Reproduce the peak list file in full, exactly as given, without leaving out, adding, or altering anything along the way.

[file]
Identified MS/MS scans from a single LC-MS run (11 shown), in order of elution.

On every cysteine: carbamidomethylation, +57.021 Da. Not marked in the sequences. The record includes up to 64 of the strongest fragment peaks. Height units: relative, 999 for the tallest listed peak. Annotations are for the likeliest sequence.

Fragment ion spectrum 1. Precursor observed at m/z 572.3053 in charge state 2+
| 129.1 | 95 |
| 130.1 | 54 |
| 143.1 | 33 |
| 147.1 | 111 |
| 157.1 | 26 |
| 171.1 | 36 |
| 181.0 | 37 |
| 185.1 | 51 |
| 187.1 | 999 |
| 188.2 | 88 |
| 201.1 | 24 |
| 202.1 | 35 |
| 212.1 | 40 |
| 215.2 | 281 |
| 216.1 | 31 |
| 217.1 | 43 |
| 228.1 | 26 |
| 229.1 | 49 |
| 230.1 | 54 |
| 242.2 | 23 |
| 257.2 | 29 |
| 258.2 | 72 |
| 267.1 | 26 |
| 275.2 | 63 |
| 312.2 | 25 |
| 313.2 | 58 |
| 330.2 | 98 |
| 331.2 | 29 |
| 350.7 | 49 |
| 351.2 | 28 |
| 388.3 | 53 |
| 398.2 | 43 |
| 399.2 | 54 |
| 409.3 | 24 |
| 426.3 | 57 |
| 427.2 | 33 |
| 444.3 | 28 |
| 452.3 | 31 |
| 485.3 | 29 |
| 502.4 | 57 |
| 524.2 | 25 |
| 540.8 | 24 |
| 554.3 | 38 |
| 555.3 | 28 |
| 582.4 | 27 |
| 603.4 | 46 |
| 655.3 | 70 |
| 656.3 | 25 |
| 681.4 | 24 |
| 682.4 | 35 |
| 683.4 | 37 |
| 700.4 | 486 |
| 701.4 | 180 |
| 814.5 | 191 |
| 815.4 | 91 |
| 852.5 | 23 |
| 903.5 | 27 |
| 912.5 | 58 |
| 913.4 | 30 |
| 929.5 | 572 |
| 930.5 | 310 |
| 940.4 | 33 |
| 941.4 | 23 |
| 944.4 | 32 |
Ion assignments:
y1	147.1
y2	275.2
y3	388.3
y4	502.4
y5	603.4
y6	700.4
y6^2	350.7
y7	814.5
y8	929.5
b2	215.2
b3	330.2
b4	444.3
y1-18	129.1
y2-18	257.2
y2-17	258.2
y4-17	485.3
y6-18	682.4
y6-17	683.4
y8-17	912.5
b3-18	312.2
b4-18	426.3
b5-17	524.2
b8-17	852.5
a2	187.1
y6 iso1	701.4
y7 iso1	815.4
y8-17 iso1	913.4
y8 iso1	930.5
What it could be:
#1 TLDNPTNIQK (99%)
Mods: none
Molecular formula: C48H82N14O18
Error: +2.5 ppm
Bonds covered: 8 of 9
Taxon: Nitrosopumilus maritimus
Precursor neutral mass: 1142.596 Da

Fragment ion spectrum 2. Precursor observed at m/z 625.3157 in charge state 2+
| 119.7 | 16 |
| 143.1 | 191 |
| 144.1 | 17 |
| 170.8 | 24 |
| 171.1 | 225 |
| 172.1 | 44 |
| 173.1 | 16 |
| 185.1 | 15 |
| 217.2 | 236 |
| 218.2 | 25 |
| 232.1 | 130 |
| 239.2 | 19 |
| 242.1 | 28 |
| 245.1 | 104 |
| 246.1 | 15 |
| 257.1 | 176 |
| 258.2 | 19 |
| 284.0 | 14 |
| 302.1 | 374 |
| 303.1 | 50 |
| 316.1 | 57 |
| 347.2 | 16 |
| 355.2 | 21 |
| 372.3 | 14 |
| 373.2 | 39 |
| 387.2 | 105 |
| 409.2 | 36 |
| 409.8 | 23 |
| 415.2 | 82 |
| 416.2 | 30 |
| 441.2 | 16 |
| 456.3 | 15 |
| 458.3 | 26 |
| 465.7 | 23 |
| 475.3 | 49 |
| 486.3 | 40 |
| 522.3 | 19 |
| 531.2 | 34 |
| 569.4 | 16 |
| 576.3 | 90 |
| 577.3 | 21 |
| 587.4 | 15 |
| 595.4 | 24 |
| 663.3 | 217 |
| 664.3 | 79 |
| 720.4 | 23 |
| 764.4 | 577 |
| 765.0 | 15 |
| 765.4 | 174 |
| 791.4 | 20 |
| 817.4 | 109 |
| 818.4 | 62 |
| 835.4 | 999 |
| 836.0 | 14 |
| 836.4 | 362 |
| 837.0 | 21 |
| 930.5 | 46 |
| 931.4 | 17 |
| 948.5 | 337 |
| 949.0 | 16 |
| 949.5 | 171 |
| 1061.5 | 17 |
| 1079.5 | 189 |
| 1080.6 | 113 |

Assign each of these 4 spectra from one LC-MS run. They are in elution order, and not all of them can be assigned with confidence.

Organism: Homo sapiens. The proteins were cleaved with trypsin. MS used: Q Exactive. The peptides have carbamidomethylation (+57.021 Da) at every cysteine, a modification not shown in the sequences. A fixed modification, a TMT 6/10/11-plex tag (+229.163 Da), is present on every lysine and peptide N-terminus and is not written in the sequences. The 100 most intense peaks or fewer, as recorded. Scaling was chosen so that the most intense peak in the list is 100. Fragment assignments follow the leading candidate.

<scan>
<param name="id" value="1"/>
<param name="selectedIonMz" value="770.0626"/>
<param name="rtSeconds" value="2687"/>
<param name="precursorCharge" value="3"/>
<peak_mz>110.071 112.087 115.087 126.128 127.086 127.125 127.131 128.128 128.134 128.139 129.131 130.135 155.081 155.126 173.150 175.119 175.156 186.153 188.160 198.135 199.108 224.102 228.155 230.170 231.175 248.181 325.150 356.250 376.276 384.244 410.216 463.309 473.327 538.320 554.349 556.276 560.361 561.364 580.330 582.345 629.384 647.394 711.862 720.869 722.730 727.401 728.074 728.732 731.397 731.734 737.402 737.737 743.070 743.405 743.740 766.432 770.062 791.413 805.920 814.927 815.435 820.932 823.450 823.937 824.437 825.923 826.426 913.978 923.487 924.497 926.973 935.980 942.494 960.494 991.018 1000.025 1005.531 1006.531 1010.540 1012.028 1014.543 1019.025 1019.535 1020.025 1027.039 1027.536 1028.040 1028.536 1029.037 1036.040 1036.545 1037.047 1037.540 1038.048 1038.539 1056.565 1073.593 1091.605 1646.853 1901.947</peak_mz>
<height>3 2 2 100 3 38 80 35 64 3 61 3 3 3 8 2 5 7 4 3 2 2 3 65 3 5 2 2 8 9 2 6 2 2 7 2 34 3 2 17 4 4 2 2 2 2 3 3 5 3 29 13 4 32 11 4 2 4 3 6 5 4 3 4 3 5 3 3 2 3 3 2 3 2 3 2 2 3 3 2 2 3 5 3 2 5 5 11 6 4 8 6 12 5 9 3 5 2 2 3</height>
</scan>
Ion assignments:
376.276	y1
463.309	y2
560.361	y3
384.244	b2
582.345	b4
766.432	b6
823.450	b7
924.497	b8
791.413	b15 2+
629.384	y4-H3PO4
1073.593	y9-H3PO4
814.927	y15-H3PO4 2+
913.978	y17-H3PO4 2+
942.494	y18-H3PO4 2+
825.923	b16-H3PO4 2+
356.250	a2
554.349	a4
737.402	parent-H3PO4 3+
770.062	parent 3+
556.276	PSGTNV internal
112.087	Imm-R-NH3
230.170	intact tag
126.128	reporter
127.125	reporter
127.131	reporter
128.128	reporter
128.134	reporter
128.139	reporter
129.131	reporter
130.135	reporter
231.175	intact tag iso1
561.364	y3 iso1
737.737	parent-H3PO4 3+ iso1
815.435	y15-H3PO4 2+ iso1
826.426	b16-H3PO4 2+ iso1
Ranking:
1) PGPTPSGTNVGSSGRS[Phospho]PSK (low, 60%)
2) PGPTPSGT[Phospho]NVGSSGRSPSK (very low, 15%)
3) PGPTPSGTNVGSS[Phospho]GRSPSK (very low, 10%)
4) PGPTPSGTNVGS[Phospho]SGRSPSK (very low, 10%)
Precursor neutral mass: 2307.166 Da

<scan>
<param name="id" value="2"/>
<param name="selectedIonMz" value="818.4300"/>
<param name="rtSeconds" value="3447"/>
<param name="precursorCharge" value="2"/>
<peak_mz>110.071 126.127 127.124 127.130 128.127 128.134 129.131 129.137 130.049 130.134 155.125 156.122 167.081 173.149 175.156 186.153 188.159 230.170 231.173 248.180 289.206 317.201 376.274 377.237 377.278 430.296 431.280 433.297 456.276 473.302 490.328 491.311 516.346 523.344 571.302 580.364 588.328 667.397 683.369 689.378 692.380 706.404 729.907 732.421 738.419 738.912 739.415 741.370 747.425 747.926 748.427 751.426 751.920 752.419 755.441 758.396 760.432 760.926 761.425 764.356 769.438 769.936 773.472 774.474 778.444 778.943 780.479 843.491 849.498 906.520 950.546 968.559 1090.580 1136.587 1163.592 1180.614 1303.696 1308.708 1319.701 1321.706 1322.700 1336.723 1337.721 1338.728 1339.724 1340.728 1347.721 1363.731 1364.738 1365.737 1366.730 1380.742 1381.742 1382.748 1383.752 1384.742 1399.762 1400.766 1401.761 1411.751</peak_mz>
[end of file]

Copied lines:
Identified MS/MS scans from a single LC-MS run (11 shown), in order of elution.

On every cysteine: carbamidomethylation, +57.021 Da. Not marked in the sequences. The record includes up to 64 of the strongest fragment peaks. Height units: relative, 999 for the tallest listed peak. Annotations are for the likeliest sequence.

Fragment ion spectrum 1. Precursor observed at m/z 572.3053 in charge state 2+
| 129.1 | 95 |
| 130.1 | 54 |
| 143.1 | 33 |
| 147.1 | 111 |
| 157.1 | 26 |
| 171.1 | 36 |
| 181.0 | 37 |
| 185.1 | 51 |
| 187.1 | 999 |
| 188.2 | 88 |
| 201.1 | 24 |
| 202.1 | 35 |
| 212.1 | 40 |
| 215.2 | 281 |
| 216.1 | 31 |
| 217.1 | 43 |
| 228.1 | 26 |
| 229.1 | 49 |
| 230.1 | 54 |
| 242.2 | 23 |
| 257.2 | 29 |
| 258.2 | 72 |
| 267.1 | 26 |
| 275.2 | 63 |
| 312.2 | 25 |
| 313.2 | 58 |
| 330.2 | 98 |
| 331.2 | 29 |
| 350.7 | 49 |
| 351.2 | 28 |
| 388.3 | 53 |
| 398.2 | 43 |
| 399.2 | 54 |
| 409.3 | 24 |
| 426.3 | 57 |
| 427.2 | 33 |
| 444.3 | 28 |
| 452.3 | 31 |
| 485.3 | 29 |
| 502.4 | 57 |
| 524.2 | 25 |
| 540.8 | 24 |
| 554.3 | 38 |
| 555.3 | 28 |
| 582.4 | 27 |
| 603.4 | 46 |
| 655.3 | 70 |
| 656.3 | 25 |
| 681.4 | 24 |
| 682.4 | 35 |
| 683.4 | 37 |
| 700.4 | 486 |
| 701.4 | 180 |
| 814.5 | 191 |
| 815.4 | 91 |
| 852.5 | 23 |
| 903.5 | 27 |
| 912.5 | 58 |
| 913.4 | 30 |
| 929.5 | 572 |
| 930.5 | 310 |
| 940.4 | 33 |
| 941.4 | 23 |
| 944.4 | 32 |
Ion assignments:
y1	147.1
y2	275.2
y3	388.3
y4	502.4
y5	603.4
y6	700.4
y6^2	350.7
y7	814.5
y8	929.5
b2	215.2
b3	330.2
b4	444.3
y1-18	129.1
y2-18	257.2
y2-17	258.2
y4-17	485.3
y6-18	682.4
y6-17	683.4
y8-17	912.5
b3-18	312.2
b4-18	426.3
b5-17	524.2
b8-17	852.5
a2	187.1
y6 iso1	701.4
y7 iso1	815.4
y8-17 iso1	913.4
y8 iso1	930.5
What it could be:
#1 TLDNPTNIQK (99%)
Mods: none
Molecular formula: C48H82N14O18
Error: +2.5 ppm
Bonds covered: 8 of 9
Taxon: Nitrosopumilus maritimus
Precursor neutral mass: 1142.596 Da

Fragment ion spectrum 2. Precursor observed at m/z 625.3157 in charge state 2+
| 119.7 | 16 |
| 143.1 | 191 |
| 144.1 | 17 |
| 170.8 | 24 |
| 171.1 | 225 |
| 172.1 | 44 |
| 173.1 | 16 |
| 185.1 | 15 |
| 217.2 | 236 |
| 218.2 | 25 |
| 232.1 | 130 |
| 239.2 | 19 |
| 242.1 | 28 |
| 245.1 | 104 |
| 246.1 | 15 |
| 257.1 | 176 |
| 258.2 | 19 |
| 284.0 | 14 |
| 302.1 | 374 |
| 303.1 | 50 |
| 316.1 | 57 |
| 347.2 | 16 |
| 355.2 | 21 |
| 372.3 | 14 |
| 373.2 | 39 |
| 387.2 | 105 |
| 409.2 | 36 |
| 409.8 | 23 |
| 415.2 | 82 |
| 416.2 | 30 |
| 441.2 | 16 |
| 456.3 | 15 |
| 458.3 | 26 |
| 465.7 | 23 |
| 475.3 | 49 |
| 486.3 | 40 |
| 522.3 | 19 |
| 531.2 | 34 |
| 569.4 | 16 |
| 576.3 | 90 |
| 577.3 | 21 |
| 587.4 | 15 |
| 595.4 | 24 |
| 663.3 | 217 |
| 664.3 | 79 |
| 720.4 | 23 |
| 764.4 | 577 |
| 765.0 | 15 |
| 765.4 | 174 |
| 791.4 | 20 |
| 817.4 | 109 |
| 818.4 | 62 |
| 835.4 | 999 |
| 836.0 | 14 |
| 836.4 | 362 |
| 837.0 | 21 |
| 930.5 | 46 |
| 931.4 | 17 |
| 948.5 | 337 |
| 949.0 | 16 |
| 949.5 | 171 |
| 1061.5 | 17 |
| 1079.5 | 189 |
| 1080.6 | 113 |

Assign each of these 4 spectra from one LC-MS run. They are in elution order, and not all of them can be assigned with confidence.

Organism: Homo sapiens. The proteins were cleaved with trypsin. MS used: Q Exactive. The peptides have carbamidomethylation (+57.021 Da) at every cysteine, a modification not shown in the sequences. A fixed modification, a TMT 6/10/11-plex tag (+229.163 Da), is present on every lysine and peptide N-terminus and is not written in the sequences. The 100 most intense peaks or fewer, as recorded. Scaling was chosen so that the most intense peak in the list is 100. Fragment assignments follow the leading candidate.

<scan>
<param name="id" value="1"/>
<param name="selectedIonMz" value="770.0626"/>
<param name="rtSeconds" value="2687"/>
<param name="precursorCharge" value="3"/>
<peak_mz>110.071 112.087 115.087 126.128 127.086 127.125 127.131 128.128 128.134 128.139 129.131 130.135 155.081 155.126 173.150 175.119 175.156 186.153 188.160 198.135 199.108 224.102 228.155 230.170 231.175 248.181 325.150 356.250 376.276 384.244 410.216 463.309 473.327 538.320 554.349 556.276 560.361 561.364 580.330 582.345 629.384 647.394 711.862 720.869 722.730 727.401 728.074 728.732 731.397 731.734 737.402 737.737 743.070 743.405 743.740 766.432 770.062 791.413 805.920 814.927 815.435 820.932 823.450 823.937 824.437 825.923 826.426 913.978 923.487 924.497 926.973 935.980 942.494 960.494 991.018 1000.025 1005.531 1006.531 1010.540 1012.028 1014.543 1019.025 1019.535 1020.025 1027.039 1027.536 1028.040 1028.536 1029.037 1036.040 1036.545 1037.047 1037.540 1038.048 1038.539 1056.565 1073.593 1091.605 1646.853 1901.947</peak_mz>
<height>3 2 2 100 3 38 80 35 64 3 61 3 3 3 8 2 5 7 4 3 2 2 3 65 3 5 2 2 8 9 2 6 2 2 7 2 34 3 2 17 4 4 2 2 2 2 3 3 5 3 29 13 4 32 11 4 2 4 3 6 5 4 3 4 3 5 3 3 2 3 3 2 3 2 3 2 2 3 3 2 2 3 5 3 2 5 5 11 6 4 8 6 12 5 9 3 5 2 2 3</height>
</scan>
Ion assignments:
376.276	y1
463.309	y2
560.361	y3
384.244	b2
582.345	b4
766.432	b6
823.450	b7
924.497	b8
791.413	b15 2+
629.384	y4-H3PO4
1073.593	y9-H3PO4
814.927	y15-H3PO4 2+
913.978	y17-H3PO4 2+
942.494	y18-H3PO4 2+
825.923	b16-H3PO4 2+
356.250	a2
554.349	a4
737.402	parent-H3PO4 3+
770.062	parent 3+
556.276	PSGTNV internal
112.087	Imm-R-NH3
230.170	intact tag
126.128	reporter
127.125	reporter
127.131	reporter
128.128	reporter
128.134	reporter
128.139	reporter
129.131	reporter
130.135	reporter
231.175	intact tag iso1
561.364	y3 iso1
737.737	parent-H3PO4 3+ iso1
815.435	y15-H3PO4 2+ iso1
826.426	b16-H3PO4 2+ iso1
Ranking:
1) PGPTPSGTNVGSSGRS[Phospho]PSK (low, 60%)
2) PGPTPSGT[Phospho]NVGSSGRSPSK (very low, 15%)
3) PGPTPSGTNVGSS[Phospho]GRSPSK (very low, 10%)
4) PGPTPSGTNVGS[Phospho]SGRSPSK (very low, 10%)
Precursor neutral mass: 2307.166 Da

<scan>
<param name="id" value="2"/>
<param name="selectedIonMz" value="818.4300"/>
<param name="rtSeconds" value="3447"/>
<param name="precursorCharge" value="2"/>
<peak_mz>110.071 126.127 127.124 127.130 128.127 128.134 129.131 129.137 130.049 130.134 155.125 156.122 167.081 173.149 175.156 186.153 188.159 230.170 231.173 248.180 289.206 317.201 376.274 377.237 377.278 430.296 431.280 433.297 456.276 473.302 490.328 491.311 516.346 523.344 571.302 580.364 588.328 667.397 683.369 689.378 692.380 706.404 729.907 732.421 738.419 738.912 739.415 741.370 747.425 747.926 748.427 751.426 751.920 752.419 755.441 758.396 760.432 760.926 761.425 764.356 769.438 769.936 773.472 774.474 778.444 778.943 780.479 843.491 849.498 906.520 950.546 968.559 1090.580 1136.587 1163.592 1180.614 1303.696 1308.708 1319.701 1321.706 1322.700 1336.723 1337.721 1338.728 1339.724 1340.728 1347.721 1363.731 1364.738 1365.737 1366.730 1380.742 1381.742 1382.748 1383.752 1384.742 1399.762 1400.766 1401.761 1411.751</peak_mz>